Alice Wiegers, 15, and Taylor Cutler, 16, work at Threads on Main Street in Bennington, and they are giving out masks and hand sanitizer with the Threads logo.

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A coalition of Vermont family physicians and pediatric specialists announced Tuesday it is urging “continued universal masking in schools to prevent the spread of COVID-19 and promote a healthy, safe, and productive school year.”

The group said although it agrees with the Scott administration’s recommendation to schools to require universal masking of students and staff to begin the school year, “we urge continued universal masking regardless of vaccination status or school vaccination rate for students and staff until those under 12 years of age have had the opportunity to be vaccinated and when epidemiologic data tells us it is safe to remove masks.”

The group includes the state chapter of the Vermont Medical Society, the Vermont Academy of Family Physicians, and the University of Vermont Children’s Hospital.

At his news conference Tuesday, Gov. Phil Scott called attacks on school boards over masking mandates inside schools “absolutely unacceptable.”

“School boards and superintendents implementing mask policies are simply doing what the state, at my direction, is recommending,” he said. “If they want to blame someone, blame me.”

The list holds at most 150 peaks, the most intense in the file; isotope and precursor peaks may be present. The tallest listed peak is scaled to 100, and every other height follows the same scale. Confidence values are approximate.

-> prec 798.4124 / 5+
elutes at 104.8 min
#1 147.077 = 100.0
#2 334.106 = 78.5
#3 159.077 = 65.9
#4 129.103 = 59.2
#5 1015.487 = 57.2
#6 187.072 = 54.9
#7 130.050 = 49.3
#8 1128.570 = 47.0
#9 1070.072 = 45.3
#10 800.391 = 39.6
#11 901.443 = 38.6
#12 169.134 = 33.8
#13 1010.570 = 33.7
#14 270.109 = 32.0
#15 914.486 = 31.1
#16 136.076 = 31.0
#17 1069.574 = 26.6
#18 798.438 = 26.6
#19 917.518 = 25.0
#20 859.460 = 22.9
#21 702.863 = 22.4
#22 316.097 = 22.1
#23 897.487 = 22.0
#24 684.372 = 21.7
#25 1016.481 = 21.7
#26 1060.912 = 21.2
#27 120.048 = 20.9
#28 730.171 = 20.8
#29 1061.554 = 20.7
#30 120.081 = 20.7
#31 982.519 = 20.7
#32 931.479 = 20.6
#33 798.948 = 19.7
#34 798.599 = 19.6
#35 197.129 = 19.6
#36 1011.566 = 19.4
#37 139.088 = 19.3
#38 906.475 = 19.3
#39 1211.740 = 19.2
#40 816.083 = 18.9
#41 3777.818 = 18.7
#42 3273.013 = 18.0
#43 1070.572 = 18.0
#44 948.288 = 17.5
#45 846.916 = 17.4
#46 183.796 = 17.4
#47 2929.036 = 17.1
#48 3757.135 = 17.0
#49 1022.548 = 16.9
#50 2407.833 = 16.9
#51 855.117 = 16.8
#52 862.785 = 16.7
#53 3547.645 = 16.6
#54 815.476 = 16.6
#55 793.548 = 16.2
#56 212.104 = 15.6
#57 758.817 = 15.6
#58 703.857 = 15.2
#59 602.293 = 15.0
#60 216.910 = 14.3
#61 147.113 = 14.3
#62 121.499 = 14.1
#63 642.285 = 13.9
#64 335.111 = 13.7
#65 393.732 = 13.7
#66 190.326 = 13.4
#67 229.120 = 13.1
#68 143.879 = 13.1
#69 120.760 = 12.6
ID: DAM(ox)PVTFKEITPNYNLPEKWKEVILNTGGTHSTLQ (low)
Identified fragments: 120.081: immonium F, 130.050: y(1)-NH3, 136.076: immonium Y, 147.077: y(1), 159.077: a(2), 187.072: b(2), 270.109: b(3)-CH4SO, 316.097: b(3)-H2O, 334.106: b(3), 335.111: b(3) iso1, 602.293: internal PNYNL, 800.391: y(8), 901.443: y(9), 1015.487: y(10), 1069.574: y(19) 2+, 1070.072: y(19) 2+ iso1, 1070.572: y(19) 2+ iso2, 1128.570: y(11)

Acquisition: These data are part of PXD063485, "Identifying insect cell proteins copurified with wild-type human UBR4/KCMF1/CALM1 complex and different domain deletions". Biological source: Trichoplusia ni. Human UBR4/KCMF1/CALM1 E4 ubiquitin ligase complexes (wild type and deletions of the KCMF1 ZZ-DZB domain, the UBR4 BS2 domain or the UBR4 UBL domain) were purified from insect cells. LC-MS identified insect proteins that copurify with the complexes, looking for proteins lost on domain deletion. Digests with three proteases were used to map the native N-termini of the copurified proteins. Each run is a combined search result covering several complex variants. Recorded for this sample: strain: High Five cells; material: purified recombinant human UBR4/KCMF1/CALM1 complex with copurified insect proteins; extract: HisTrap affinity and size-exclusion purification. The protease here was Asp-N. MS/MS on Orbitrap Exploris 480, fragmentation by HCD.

Scott said it is “good news” that data does not justify a state of emergency, but without one, a unilateral mask mandate is not allowed.


Bennington County school districts have announced they will mandate masking at the start of the school year.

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The Bennington-Rutland Supervisory Union, which operates the Taconic & Green Regional School District and Mettawee Community School, said last month it will require masks “for all students and adults in our schools, regardless of vaccination status, until further notice.”

All schools within the Southwest Vermont Supervisory Union, as well as the Arlington School District, are also requiring everyone who enters their buildings to wear a mask, until further notice.

Last month, Southwest Vermont Supervisory Union Assistant Superintendent Bill Bazyk said the Arlington School District Board decided to implement the agency’s recommendation to require universal masking for the first 10 days of school. The board will then review the policy on Sept. 8.

The board of the Southwest Vermont Union Elementary School District will re-evaluate its masking policy sometime this month, said Katie West, an SVSU spokesperson.

West said the Mount Anthony Union Board, which oversees the Mount Anthony Union Middle School and the high school, will review its own masking policy next quarter.

School buses are also requiring passengers to wear masks regardless of vaccination status, in accordance with federal regulations.

The coalition said masking, in addition to helping prevent the spread of COVID-19, will also help prevent the spread of other common respiratory viruses that can mimic COVID’s signs and symptoms.

“With COVID-19 cases on the rise in Vermont, we are already seeing the effects on schools and classrooms only a few short days into the school year,” the group said. “Minimizing disruption to the school year is important for schools, families, and students.”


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